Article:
Nowhere is the English language more important in the legal world than in insurance contracts. The policies are written in an archaic manner, using numerous terms that are specially defined in the contract. On top of that, insurers usually tack on numerous endorsements to the policy that alter the terms of the original contract. In some instances, a policyholder will even see one endorsement modify the terms of another. Finally, court opinions also play a significant role in how insurance terms in policies are to be understood.
A recent opinion from the appellate court in New Jersey confirms the point: Insurance policies must be carefully reviewed and understood.
In William B. Kessler Memorial Hospital v. North River Insurance Co., the court sets out general rules of insurance contract interpretation that are always worth reviewing.
In this case, the Internal Revenue Service (IRS) sought fines and payments from the trustees of the hospital for failure to pay employment taxes. The trustees sought a defense from North River Insurance with respect to the demand from the IRS. North River denied coverage and any duty to defend, which surely came as a surprise to these individuals and the hospital.
The trial court dismissed the case, and the appellate court agreed with the decision. Some pointers in interpreting insurance contracts are set forth in the court’s decision and are generally applicable as rules throughout courts in the United States. These rules are:
- The plain and clear language of an insurance policy are to be interpreted according to the plain and ordinary meaning.
- Insurance contracts should be interpreted in a manner to fulfill the expectations of the parties to the agreement.
- Courts will interpret the policy as written and not attempt to rewrite a better policy than the one purchased by the policyholder.
- The policy will be read as a whole and not by sections in isolation in a manner that renders another section meaningless.
In the Kessler Hospital case, the insureds were seeking a defense even though the policy clearly excluded any coverage for fines, penalties and taxes. They attempted to obtain a defense by violating the general rule of construction that sections cannot be read in isolation from other parts of the policy. In this instance, the trustees were attempting to convert the insurance policy into one for unlimited legal services regardless of the exclusions and duty to indemnify.
What the insurance policy protects in the coverage agreement is only the beginning of understanding your contract. What the policy provides initially is often times substantially reduced by exclusions. Exclusions may be found in the main document or added to it in endorsements. Often times, the endorsements will modify language in the main contract, so the policyholder must carefully reconcile endorsements with the portion of the policy document it modifies.
Finally, in the wake of a claim, insurance policies contain various terms and conditions to follow in seeking coverage from the insurer. It is critical that policyholders know these aspects of the policy since they are often conditions precedent to being given coverage for the claim. There are thousands of cases where an insured would have had a covered claim, except it violated a condition in policy. Some of the most important terms and conditions are:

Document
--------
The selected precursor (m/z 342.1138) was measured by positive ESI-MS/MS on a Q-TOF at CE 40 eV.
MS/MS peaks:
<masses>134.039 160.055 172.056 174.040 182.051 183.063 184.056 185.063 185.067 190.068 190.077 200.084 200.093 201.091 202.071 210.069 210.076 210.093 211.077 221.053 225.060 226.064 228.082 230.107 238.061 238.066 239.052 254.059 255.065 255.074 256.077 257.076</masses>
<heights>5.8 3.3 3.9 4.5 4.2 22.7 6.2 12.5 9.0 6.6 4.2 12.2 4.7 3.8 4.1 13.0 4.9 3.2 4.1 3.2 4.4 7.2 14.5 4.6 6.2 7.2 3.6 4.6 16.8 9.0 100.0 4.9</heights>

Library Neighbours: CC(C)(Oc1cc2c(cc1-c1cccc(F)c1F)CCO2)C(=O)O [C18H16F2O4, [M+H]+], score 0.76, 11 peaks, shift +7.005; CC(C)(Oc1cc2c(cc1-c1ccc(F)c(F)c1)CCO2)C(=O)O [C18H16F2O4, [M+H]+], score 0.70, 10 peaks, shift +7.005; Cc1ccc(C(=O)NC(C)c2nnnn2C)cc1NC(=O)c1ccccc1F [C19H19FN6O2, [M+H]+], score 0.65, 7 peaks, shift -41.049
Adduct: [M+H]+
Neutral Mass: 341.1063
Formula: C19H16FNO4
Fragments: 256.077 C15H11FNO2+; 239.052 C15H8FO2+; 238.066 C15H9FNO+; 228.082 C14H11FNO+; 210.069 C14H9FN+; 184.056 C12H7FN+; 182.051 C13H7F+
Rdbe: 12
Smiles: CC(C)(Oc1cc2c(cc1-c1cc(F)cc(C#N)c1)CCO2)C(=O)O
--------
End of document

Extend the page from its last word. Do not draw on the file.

- Providing the insurance timely notice of the claim or loss.
- Not incurring expenses or legal fees without the insurer’s prior permission.
- Settling a matter without the insurer’s permission.
- Discussing the case or making admissions related to the claim.
- Failing to cooperate with the insurer’s investigation into the loss.
- Prejudicing the insurer’s subrogation rights.
In some states, the insurer does not have to suffer prejudice as a result of the insured violating a condition imposed by the policy. This fight is the most critical in providing notice of the loss or claim. Policyholders want to address the problem and get it resolved as quickly as possible. Then, they will address insurance.
The problem is that courts interpret deadlines for giving notice to the insurer, which are not often spelled out in the policy, as fairly short. For example, many policies will call for the policyholder to provide notice “as soon as practicable” or “immediately.” Even if an insured does not think a problem is an insured loss will actionable yet (i.e. no lawsuit has been filed yet), most policies require notice of possible losses and claims. It is better to error on the side of caution and always provide the insurer with notice of the incident.
It is vital for business policyholders of all sizes to understand the true nature of their insurance coverage. Simply understanding that a business has liability insurance that should defend and indemnify it from lawsuits, for example, is not enough. The only method to truly comprehend the scope of insurance coverage is to wade into the language of the contract. Whatever the coverage grants in the policy extends to the insured the exclusions, definitions and conditions sprinkled throughout the rest of the contract surely will limit.